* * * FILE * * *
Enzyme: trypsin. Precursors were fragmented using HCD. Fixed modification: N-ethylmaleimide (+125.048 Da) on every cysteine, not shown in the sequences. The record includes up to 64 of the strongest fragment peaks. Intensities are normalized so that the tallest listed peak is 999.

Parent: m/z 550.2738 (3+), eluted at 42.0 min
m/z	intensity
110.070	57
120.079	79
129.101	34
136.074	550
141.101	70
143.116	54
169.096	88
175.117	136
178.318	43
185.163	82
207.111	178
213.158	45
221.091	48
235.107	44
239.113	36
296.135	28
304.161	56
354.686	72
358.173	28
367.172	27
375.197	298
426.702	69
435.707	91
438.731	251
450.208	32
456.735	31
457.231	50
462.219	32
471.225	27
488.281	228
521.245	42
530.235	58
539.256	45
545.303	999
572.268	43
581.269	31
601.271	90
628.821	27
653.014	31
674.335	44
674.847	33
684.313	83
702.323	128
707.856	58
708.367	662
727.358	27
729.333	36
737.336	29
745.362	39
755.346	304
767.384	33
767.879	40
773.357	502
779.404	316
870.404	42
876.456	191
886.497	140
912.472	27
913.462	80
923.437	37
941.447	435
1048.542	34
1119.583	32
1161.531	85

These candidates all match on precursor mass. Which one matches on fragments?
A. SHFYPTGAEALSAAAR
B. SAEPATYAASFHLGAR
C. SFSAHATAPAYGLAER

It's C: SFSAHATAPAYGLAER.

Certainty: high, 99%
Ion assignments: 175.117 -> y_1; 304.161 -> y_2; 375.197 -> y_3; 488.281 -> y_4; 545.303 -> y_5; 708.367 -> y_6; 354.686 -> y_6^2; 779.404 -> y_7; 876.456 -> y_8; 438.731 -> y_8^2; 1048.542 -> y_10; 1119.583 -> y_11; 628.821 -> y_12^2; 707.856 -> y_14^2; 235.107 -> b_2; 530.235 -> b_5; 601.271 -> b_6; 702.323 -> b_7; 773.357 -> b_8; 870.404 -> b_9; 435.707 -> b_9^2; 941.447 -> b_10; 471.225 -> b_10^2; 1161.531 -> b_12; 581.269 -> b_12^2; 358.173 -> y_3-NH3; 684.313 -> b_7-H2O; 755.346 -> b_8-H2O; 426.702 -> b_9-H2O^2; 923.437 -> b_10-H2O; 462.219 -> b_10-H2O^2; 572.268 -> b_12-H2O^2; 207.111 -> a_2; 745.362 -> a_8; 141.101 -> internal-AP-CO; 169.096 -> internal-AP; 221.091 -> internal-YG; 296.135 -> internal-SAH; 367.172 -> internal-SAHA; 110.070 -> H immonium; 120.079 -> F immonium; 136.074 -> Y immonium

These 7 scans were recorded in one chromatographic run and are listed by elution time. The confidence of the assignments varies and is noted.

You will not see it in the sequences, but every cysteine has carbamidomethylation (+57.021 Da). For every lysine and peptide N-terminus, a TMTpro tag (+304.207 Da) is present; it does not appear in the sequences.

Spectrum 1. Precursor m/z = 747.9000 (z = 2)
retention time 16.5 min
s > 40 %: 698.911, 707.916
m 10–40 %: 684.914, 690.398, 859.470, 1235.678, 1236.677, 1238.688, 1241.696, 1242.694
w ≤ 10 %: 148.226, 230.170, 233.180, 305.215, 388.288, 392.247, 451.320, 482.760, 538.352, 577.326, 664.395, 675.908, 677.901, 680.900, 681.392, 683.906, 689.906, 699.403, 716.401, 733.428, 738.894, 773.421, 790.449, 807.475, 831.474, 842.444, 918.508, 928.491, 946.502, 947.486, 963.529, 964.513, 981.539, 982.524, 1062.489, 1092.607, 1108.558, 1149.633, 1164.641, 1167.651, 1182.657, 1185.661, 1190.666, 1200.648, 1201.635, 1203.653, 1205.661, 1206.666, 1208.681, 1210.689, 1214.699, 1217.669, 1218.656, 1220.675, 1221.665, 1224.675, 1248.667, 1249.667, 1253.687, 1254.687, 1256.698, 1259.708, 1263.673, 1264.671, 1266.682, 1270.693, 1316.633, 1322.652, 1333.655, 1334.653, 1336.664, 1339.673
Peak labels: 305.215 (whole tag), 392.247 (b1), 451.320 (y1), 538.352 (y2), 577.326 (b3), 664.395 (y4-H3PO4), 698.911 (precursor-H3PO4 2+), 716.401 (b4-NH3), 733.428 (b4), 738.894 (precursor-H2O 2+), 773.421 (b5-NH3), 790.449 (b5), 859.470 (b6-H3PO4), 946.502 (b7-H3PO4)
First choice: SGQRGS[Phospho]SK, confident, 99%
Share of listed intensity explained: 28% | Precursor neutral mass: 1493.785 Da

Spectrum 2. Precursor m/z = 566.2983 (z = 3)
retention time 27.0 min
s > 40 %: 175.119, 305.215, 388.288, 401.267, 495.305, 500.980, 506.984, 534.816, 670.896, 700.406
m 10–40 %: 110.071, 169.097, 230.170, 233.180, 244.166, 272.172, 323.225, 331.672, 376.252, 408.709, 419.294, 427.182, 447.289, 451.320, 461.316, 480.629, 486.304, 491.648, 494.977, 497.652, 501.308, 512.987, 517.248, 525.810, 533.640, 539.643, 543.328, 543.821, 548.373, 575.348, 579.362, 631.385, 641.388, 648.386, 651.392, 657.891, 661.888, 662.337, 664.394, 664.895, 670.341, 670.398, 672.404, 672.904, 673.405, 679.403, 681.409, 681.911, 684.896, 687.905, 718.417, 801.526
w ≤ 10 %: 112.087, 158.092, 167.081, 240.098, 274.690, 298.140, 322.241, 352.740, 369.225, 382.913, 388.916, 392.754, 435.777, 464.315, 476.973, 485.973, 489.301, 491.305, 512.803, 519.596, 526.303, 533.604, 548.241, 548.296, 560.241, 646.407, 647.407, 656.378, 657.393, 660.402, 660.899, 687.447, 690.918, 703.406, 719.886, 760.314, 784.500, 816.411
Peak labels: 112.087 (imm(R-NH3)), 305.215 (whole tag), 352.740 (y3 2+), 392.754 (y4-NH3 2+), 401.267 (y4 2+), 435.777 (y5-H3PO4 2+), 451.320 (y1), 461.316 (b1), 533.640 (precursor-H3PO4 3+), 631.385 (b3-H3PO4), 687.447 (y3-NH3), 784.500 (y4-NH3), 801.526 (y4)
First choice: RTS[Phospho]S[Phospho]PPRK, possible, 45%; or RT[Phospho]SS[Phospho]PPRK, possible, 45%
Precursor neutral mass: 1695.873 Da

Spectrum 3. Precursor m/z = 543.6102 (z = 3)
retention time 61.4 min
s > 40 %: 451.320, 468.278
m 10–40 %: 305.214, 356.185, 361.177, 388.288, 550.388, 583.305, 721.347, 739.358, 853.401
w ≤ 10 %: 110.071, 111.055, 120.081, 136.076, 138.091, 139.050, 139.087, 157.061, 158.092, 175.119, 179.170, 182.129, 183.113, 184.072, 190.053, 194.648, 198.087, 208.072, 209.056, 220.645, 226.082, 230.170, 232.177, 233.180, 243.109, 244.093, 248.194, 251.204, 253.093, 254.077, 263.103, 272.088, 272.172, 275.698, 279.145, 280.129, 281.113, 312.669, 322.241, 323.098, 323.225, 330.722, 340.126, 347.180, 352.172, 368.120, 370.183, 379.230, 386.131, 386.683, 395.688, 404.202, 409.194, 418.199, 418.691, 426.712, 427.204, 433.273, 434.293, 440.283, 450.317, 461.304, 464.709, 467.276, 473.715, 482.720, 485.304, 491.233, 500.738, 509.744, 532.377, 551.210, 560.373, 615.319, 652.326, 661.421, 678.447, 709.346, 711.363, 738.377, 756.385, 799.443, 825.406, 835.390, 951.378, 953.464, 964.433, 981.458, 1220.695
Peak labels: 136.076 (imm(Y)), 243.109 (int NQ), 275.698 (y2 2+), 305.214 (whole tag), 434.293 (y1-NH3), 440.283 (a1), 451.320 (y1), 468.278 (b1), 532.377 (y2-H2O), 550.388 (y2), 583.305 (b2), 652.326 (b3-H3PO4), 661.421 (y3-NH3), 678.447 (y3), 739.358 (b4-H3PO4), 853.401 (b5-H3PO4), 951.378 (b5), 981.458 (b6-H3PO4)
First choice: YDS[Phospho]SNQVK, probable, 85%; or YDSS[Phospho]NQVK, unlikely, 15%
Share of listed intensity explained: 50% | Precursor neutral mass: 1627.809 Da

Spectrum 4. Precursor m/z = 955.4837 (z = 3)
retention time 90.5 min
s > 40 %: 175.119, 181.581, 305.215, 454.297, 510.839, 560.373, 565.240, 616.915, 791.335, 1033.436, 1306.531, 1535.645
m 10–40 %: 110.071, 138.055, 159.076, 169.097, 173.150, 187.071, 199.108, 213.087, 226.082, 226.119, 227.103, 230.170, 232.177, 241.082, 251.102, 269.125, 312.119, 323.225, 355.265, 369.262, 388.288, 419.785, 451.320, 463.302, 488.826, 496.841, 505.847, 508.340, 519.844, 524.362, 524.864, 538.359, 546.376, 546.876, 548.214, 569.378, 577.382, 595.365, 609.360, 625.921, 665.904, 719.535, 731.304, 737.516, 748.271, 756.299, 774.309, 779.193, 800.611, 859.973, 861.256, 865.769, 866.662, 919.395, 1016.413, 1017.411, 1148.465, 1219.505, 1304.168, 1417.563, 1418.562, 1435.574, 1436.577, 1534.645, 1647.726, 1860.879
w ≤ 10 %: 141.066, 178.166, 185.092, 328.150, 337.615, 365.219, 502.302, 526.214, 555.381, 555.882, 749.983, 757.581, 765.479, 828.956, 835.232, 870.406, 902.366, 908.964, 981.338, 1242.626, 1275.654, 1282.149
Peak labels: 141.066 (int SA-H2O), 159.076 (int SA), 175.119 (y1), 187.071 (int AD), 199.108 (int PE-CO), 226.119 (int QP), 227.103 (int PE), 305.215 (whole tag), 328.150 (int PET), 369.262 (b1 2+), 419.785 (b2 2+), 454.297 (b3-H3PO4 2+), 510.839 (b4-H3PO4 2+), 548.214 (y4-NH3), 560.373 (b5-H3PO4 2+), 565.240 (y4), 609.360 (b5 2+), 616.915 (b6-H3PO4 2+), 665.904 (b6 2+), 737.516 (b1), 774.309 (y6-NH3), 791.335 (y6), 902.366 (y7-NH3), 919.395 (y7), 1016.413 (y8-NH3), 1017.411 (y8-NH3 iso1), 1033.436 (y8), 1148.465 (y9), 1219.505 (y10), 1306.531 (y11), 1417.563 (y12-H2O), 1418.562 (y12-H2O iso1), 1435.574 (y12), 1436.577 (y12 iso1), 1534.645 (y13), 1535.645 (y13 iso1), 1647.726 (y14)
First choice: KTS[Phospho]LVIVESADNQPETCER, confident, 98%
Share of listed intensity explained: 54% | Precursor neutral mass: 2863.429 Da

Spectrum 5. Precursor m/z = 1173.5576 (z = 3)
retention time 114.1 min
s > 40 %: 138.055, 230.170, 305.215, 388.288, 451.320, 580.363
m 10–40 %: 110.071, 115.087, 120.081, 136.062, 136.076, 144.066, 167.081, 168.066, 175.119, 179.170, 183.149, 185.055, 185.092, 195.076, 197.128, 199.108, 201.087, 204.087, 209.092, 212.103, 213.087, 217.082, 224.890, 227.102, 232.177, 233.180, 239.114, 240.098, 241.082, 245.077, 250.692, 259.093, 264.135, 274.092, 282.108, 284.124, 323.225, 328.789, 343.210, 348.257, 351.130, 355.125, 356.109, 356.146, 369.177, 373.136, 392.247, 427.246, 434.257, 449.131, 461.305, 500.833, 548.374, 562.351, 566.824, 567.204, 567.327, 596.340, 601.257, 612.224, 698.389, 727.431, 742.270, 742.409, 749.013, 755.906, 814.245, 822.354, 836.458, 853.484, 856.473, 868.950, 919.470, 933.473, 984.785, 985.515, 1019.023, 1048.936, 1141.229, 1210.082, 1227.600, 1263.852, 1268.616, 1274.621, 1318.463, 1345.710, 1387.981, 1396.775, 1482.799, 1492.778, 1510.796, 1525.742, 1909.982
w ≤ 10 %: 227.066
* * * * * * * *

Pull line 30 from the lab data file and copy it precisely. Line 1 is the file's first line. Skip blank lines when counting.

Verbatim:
457.231	50